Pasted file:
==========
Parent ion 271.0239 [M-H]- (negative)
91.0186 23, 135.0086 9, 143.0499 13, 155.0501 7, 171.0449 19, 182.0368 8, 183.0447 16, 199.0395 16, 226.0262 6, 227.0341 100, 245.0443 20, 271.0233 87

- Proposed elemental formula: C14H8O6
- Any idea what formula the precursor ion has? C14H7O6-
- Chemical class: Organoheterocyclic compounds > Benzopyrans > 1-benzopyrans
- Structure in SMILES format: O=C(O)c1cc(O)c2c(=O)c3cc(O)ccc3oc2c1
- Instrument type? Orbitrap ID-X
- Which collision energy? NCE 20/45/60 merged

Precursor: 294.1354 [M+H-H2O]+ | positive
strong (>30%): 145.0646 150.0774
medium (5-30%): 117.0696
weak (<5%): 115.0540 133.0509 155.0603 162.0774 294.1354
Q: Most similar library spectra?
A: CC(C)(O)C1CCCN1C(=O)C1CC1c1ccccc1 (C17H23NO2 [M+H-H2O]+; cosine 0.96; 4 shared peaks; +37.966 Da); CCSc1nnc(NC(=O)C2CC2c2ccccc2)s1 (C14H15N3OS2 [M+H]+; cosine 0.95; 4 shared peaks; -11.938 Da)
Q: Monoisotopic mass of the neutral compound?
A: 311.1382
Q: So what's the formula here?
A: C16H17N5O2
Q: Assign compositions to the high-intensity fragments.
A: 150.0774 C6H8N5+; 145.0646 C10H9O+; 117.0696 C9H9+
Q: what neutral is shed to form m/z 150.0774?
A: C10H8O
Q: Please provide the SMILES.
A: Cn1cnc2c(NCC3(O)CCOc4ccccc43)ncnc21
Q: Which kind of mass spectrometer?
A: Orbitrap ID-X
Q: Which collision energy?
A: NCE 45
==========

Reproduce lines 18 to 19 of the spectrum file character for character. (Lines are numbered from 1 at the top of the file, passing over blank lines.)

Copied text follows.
A: C16H17N5O2
Q: Assign compositions to the high-intensity fragments.